UK government to fly 110,000 home as Monarch collapses
Leisure carrier Monarch has filed for insolvency in the UK's biggest-ever airline collapse, leaving that country's government to arrange return flights for 110,000 passengers.
In the third failure of a major European operator in five months, the airline and Monarch Travel Group have been placed into administration, leading to the suspension of the Luton-based company's operating licence. Future flights and holidays have been cancelled and won't be rescheduled, affecting a further 300,000 people.
The collapse of Monarch, which served more than 40 destinations from five UK bases, follows insolvency filings at Alitalia and Air Berlin, as a glut in capacity, prompted by the low oil price, compels carriers to slash fares in a battle for market share. At the same time, the low-cost operator has seen margins squeezed by higher fuel costs, priced in dollars, following the pound's decline in the wake of last year's Brexit vote.
Monarch CEO Andrew Swaffield said it had fallen victim to "outside influences", especially a flood of seating into its core west Mediterranean markets after a spate of terrorist attacks prompted holiday companies to reduce their exposure to Egypt, Tunisia and Turkey. Attempts to sell the short-haul business prior to the insolvency filing failed, he added.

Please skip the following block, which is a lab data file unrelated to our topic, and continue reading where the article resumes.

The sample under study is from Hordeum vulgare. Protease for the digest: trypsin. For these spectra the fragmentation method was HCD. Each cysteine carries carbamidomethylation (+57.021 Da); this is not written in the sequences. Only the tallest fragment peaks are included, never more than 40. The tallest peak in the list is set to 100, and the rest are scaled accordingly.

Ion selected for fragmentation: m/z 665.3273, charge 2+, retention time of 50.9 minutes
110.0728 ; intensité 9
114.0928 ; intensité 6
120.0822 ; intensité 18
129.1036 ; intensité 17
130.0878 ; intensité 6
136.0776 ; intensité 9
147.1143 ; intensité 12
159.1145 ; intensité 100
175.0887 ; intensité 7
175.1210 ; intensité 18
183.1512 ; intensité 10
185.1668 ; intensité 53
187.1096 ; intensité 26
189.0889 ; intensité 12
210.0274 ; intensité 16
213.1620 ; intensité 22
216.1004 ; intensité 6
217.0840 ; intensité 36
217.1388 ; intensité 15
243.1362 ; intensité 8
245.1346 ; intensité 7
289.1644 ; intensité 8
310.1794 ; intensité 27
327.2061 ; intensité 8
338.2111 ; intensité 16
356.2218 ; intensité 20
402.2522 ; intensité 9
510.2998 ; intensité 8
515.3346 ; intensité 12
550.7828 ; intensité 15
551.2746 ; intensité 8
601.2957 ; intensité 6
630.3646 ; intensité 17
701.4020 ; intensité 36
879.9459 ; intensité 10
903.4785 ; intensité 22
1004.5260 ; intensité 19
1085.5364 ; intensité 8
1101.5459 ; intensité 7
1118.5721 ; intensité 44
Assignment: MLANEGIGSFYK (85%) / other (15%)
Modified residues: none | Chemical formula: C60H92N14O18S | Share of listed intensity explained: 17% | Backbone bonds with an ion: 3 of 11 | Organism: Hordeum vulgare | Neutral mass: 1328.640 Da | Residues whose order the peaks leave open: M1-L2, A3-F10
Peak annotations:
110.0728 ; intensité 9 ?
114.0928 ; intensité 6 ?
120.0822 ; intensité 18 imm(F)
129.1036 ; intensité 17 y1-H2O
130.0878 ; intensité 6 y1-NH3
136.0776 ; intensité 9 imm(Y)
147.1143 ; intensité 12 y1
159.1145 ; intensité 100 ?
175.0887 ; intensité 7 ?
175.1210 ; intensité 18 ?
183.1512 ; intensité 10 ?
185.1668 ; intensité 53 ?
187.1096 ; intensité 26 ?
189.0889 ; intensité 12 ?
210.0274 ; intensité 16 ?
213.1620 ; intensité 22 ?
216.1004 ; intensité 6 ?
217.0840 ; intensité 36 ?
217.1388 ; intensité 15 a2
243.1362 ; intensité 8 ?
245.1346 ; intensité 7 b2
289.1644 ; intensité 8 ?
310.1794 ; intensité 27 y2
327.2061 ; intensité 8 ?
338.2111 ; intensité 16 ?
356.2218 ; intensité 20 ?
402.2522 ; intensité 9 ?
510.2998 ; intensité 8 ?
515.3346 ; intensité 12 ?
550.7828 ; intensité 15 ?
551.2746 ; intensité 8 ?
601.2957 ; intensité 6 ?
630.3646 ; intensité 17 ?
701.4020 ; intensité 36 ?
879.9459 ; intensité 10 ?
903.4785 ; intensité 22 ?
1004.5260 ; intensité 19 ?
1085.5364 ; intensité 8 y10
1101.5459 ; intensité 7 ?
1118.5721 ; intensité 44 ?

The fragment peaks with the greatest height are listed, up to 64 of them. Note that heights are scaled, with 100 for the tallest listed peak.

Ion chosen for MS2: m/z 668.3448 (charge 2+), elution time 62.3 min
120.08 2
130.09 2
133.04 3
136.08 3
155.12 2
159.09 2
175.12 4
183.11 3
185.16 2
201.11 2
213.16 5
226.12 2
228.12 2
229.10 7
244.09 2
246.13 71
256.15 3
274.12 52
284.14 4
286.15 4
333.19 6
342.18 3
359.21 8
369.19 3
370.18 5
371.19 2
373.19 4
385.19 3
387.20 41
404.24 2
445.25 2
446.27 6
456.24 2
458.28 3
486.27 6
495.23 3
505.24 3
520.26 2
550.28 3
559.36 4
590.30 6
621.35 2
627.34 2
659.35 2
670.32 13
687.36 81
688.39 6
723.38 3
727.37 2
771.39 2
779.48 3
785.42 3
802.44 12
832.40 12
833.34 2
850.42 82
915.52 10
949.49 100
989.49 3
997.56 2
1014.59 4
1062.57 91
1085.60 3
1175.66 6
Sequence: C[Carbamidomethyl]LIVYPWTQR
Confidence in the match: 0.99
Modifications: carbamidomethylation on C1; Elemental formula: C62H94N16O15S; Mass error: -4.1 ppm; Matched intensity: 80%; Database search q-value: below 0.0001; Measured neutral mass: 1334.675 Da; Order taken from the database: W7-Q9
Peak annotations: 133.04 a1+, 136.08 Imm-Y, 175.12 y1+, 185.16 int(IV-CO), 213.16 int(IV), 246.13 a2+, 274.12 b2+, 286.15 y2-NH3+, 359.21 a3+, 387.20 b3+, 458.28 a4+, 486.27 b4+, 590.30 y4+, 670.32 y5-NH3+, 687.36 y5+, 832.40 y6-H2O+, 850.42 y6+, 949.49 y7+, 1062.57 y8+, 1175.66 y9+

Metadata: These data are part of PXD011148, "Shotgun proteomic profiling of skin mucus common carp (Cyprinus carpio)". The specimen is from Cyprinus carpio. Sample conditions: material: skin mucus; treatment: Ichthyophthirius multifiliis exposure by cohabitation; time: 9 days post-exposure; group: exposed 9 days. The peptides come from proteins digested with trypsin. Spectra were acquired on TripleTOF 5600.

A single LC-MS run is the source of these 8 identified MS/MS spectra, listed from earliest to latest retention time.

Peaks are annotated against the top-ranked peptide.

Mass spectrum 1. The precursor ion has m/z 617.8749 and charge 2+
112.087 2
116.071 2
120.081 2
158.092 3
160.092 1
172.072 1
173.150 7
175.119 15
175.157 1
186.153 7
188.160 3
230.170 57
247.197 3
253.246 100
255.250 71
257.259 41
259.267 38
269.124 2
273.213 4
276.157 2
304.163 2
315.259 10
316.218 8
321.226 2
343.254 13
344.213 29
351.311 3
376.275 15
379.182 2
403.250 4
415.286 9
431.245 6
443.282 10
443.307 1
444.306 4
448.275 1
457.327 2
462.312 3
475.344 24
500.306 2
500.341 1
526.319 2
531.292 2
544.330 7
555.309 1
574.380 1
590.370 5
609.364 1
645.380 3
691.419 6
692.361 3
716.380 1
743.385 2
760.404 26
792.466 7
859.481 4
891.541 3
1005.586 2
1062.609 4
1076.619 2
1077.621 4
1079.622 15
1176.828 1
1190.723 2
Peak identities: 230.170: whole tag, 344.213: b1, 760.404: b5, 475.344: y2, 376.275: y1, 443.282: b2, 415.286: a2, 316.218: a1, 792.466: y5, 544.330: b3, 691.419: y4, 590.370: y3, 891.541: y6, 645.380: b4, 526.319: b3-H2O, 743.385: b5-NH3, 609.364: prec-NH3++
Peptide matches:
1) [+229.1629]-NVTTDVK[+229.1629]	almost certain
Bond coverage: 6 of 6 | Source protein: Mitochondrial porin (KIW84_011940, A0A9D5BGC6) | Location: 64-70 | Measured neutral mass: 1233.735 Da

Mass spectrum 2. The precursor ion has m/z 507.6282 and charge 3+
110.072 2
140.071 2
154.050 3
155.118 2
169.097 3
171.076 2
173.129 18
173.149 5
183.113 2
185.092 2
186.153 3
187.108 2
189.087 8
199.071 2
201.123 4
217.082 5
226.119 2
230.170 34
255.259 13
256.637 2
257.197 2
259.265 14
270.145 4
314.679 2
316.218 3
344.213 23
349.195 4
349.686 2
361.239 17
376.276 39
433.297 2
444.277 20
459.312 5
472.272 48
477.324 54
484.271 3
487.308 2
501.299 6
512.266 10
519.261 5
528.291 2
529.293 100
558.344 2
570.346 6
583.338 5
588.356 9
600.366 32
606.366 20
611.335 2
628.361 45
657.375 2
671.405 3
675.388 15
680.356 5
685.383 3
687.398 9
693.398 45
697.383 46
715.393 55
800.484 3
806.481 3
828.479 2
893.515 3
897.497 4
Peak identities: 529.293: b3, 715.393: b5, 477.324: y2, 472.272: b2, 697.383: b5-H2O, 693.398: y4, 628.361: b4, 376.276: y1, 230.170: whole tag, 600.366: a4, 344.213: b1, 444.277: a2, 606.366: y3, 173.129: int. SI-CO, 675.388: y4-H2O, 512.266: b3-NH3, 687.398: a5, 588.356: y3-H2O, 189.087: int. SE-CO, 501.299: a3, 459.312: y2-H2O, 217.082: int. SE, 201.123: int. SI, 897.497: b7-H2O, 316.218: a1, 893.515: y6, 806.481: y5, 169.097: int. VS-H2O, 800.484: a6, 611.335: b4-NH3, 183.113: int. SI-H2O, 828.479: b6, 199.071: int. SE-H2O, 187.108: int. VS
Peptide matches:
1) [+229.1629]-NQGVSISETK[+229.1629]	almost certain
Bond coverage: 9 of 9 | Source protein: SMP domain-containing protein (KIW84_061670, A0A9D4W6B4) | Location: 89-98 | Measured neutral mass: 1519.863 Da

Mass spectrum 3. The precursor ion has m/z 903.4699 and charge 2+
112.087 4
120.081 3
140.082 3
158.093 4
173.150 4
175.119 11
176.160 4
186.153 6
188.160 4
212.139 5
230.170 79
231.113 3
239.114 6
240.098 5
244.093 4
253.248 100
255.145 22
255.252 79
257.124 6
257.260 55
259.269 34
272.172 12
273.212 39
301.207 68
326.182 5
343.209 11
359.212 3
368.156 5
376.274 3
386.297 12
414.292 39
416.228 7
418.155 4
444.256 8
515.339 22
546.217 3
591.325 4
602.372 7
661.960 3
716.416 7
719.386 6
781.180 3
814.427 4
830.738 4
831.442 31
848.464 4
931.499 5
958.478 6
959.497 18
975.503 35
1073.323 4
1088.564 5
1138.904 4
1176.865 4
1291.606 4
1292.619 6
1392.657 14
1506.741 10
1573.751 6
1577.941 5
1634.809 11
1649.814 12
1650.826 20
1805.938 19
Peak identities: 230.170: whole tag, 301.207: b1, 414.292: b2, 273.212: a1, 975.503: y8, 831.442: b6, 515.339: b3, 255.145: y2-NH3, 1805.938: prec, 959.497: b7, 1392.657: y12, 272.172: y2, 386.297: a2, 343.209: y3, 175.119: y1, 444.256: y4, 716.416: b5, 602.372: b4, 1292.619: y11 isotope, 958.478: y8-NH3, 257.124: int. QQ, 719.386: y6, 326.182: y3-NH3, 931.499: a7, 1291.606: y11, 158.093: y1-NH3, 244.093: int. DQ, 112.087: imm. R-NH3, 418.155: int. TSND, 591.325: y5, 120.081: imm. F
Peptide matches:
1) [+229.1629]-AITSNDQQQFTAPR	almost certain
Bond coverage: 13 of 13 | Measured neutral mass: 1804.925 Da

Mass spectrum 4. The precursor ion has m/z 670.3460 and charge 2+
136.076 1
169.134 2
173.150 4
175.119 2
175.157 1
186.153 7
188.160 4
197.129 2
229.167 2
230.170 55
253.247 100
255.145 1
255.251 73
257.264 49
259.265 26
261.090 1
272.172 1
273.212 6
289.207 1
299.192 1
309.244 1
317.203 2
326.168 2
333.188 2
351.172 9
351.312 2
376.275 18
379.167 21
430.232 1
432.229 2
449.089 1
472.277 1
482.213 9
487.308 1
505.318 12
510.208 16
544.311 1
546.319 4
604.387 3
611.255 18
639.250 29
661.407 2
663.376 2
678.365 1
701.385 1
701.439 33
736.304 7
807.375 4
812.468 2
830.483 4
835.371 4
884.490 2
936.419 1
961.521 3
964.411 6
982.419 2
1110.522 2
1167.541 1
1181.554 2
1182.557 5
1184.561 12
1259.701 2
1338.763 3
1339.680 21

The crisis at Monarch, which employs 2,100 people and ranks as Britain's fifth-biggest airline by passenger numbers, excluding tour operators, follows on the heels of 20,000 flight cancellations at low-cost rival Ryanair amid pilot scheduling issues. The move has disrupted travel for around 700,000 customers.
Monarch, which was founded in 1968, has come close to collapse before, with the airline rescued by a £165m (€186m) capital injection from Greybull Capital last December, just hours before it faced grounding by the UK Civil Aviation Authority (CAA) due to a lack of funds.
Greybull had bought 90pc of Monarch in 2014 via a £125m recapitalization that funded the final elements of a transformation from charter specialist to discount carrier. Greybull said in a statement yesterday that it was "very sorry" the three-year turnaround bid failed.
The insolvency opens up opportunities for rival operators to expand into former Monarch routes or snap up its assets. Cantor Fitzgerald Research analyst Rob Byde said in a note that the failure is "another step in the consolidation of the European short-haul market" and that it views EasyJet, Britain's biggest discount carrier and also based at Luton, as a likely bidder, though a wholesale takeover is unlikely. EasyJet declined to comment.
British Airways owner IAG is reported to be interested in Monarch's slots, fleet and crew. KPMG administrator Blair Nimmo said "the prospect of selling the business as a whole has pretty much gone". Aircraft-maintenance arm, Monarch Aircraft Engineering isn't in administration and continues to operate normally.